What should transparency mean at our co-op? There’s not necessarily a simple answer to that. Transparency occurs on a spectrum. But at the moment, we’re finding out what it means in practice.
At the May meeting of the board of directors, several owner-members made a request in writing for figures on managerial salaries. That request was denied. The request was made in the context of living wage issues. In recent months, many members had been surprised to learn that starting pay for hourly workers at River Valley was barely above the state minimum.
Below is the follow-up request from a number of owners, including the owners on ItsOurCoop.org’s organizing team, other owner-members, and several owner-workers. Setting aside the original request for information, our interest right now as owners is the rationale for denying it.
We should note that Whole Foods’ practice of transparency on wages and salaries, which we cite in the letter, is internal — the information is shared among employees. But isn’t it hard to argue at a co-op that the same transparency should not be available to owners as well? As Whole Foods CEO John MacKey is quoted as saying, “If you’re trying to create a high-trust organization, an organization where people are all-for-one and one-for-all, you can’t have secrets.”
Update, 8 August: After a prompt from one owner, the board responded in writing on August 5th, without actually answering the specific questions about transparency. That text is below our letter. What do you think?
Update, 2 September: See our follow-up story, “Exploring Our Co-op’s Transparency, Round 2.”
12 July 2017
Dear board members,
At the May meeting, several owners requested financial information regarding management and staff compensation. You replied in part, in writing, as follows:
Your request for shareholder records exceeds the scope of records included in Article 2, 2.5 Access to owner information and fails to provide sufficient basis to permit disclosure of the requested information to a co-op owner.
Consistent with MA law, we consider shareholder records available by request under this article to be documents such as audited financial statements, approved board meeting minutes, and Co-op Owner Annual Meeting Minutes…. If you have a reason to need any of these records, please submit a request specifying which documents you are requesting and the specific purpose for the request and we will consider it.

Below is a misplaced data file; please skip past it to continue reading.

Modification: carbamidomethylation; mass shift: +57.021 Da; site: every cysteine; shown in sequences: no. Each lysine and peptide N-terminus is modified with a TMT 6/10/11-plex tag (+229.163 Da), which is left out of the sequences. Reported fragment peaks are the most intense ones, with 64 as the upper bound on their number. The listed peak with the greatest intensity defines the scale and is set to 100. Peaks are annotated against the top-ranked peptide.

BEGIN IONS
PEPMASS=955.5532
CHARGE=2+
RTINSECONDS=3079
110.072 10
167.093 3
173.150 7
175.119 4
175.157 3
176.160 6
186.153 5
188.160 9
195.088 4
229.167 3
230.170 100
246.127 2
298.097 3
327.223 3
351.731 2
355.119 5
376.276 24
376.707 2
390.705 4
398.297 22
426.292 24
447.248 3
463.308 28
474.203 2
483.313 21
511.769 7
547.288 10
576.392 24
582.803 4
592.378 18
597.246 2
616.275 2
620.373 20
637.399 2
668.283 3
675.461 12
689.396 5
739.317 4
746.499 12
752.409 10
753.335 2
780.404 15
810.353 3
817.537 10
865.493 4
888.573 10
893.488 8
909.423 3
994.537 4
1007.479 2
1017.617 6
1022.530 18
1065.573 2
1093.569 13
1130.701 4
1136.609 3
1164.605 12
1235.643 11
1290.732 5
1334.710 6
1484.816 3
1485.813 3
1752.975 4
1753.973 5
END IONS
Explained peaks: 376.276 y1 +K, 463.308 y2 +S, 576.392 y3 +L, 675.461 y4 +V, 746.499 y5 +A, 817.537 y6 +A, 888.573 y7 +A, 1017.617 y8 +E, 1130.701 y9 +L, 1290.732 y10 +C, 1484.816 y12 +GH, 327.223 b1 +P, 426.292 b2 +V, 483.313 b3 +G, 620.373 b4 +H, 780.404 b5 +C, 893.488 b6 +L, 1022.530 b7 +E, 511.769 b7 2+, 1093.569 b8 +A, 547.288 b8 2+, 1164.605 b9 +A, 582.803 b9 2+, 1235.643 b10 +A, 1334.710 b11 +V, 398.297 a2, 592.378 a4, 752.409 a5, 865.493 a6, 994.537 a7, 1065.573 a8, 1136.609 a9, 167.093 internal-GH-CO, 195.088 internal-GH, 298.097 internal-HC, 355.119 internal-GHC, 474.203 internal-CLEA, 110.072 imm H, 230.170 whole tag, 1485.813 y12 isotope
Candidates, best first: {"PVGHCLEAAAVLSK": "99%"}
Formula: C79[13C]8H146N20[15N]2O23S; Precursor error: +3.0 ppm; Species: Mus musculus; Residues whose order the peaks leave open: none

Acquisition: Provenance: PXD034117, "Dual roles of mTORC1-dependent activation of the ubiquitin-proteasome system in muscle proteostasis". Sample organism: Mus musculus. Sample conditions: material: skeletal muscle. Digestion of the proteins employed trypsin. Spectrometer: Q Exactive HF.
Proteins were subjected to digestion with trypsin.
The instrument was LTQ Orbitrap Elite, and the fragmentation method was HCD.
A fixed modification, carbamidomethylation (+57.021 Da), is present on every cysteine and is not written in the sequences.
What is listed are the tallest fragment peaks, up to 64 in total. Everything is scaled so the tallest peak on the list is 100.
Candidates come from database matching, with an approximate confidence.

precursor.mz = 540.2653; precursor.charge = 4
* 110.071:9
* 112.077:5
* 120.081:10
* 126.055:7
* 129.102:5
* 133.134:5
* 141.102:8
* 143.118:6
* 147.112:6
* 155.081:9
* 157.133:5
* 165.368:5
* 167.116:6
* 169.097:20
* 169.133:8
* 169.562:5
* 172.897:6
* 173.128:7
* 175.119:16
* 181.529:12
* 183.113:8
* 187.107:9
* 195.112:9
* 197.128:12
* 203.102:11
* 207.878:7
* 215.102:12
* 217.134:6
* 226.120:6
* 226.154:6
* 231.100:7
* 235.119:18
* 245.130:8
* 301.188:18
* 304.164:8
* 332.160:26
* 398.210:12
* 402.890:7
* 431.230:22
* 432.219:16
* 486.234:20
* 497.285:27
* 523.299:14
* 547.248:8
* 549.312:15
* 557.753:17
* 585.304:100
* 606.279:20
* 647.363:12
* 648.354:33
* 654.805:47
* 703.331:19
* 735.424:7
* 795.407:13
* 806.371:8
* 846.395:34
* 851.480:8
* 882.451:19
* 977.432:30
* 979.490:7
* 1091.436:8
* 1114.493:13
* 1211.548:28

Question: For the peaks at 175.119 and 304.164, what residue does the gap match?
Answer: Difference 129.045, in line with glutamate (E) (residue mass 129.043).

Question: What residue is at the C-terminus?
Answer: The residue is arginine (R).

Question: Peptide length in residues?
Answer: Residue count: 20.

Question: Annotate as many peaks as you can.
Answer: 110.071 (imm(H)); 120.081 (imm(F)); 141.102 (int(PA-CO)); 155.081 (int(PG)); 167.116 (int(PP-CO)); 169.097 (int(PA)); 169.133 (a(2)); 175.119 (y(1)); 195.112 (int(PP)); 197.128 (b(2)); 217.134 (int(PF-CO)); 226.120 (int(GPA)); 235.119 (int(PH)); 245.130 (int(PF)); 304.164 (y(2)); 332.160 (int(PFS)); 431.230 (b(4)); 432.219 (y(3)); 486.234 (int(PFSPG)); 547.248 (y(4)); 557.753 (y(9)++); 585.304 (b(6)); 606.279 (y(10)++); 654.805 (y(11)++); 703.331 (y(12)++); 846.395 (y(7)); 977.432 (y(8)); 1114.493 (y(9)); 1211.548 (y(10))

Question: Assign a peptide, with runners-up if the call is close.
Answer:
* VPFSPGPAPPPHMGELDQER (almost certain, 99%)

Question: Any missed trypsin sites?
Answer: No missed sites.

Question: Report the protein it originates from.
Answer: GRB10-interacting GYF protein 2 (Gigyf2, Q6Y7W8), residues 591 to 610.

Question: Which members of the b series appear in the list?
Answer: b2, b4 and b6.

However, please note the actual wording of Bylaws Article 2.5, in its entirety:
Upon written request member-owners shall be provided access to the specified books and records of the Co-op within two weeks.
There is no requirement here to “provide sufficient basis.” Transparency appears to be the intended basis, as the founders must have agreed befit a co-op.
- The 2010 policy manual, which can be found in the employee break room, does in fact cite the general manager’s salary [along with that of department heads –ed.], presumably in keeping with the “open book management” adopted by the co-op. Why has the practice since changed?
- Even Whole Foods is transparent on employee salaries all the way up to CEO level, and has been since 1986. (See businessinsider.com, “Here’s Why Whole Foods Lets Employees Look Up Each Other’s Salaries,” March 3, 2014.) How is it that our co-op is not at least as transparent as this major competitor?
- Are you suggesting that MA law overrides the transparency stipulated by the bylaws? Please share the specific MA laws you cite for withholding this information that our bylaws stipulate “shall be provided.”
Board response, August 5:
Please accept this e-mail letter as the response of the Board of Directors of the River Valley Co-op to your letter of July 12, 2017.
You have requested individual payroll records for all employees and other internal personnel related reports. While individual wages for all staff are considered private and confidential by Co-op policy, upon your request and in response to your questions, we did provide significant overall information about staff wages, Co-op wages in comparison to living wage benchmarks, as well as information about how we are well within the domestic fair trade certification standards on the wage metric for ratio comparing the entry level to highest paid management positions.
We’ve happily provided this information because we consider it important for our Co-op owners to understand how the Co-op works and the context within which it works. So, while individual employee wages are private, we value transparency with Co-op owners, including issues related to compensation for our employees and we were happy to provide that information in response to questions from Co-op owners.
Your letter suggests that you interpret the Sec. 2.5 of the bylaws to entitle you to any internal documents upon request regardless of any detrimental effects that dissemination would have on the interests of the Co-op or any individual’s rights to privacy under our policies, or the law. The Board rejects that interpretation. Section 2.5 must be interpreted in the context of Massachusetts laws relative to corporate records, which recognizes that corporations, including cooperatives, have private books, records and trade secrets.
The Board has a duty to protect the interests of the Co-op as well as ensuring transparency in providing information needed by Co-op owners to understand how the Co-op works and the context within which it is operating in the marketplace.
The Board considers the overall detailed information previously provided in response to your request and questions to meet our duty of protecting the overall interests of the Co-op and the privacy provided to individual employees by Co-op policy, as well supporting Co-op owners in gaining an understanding of employee compensation at the Co-op.
Again, the Board appreciates your interest in the operation of the Co-op and welcomes Co-op owner questions.
River Valley Co-op Board President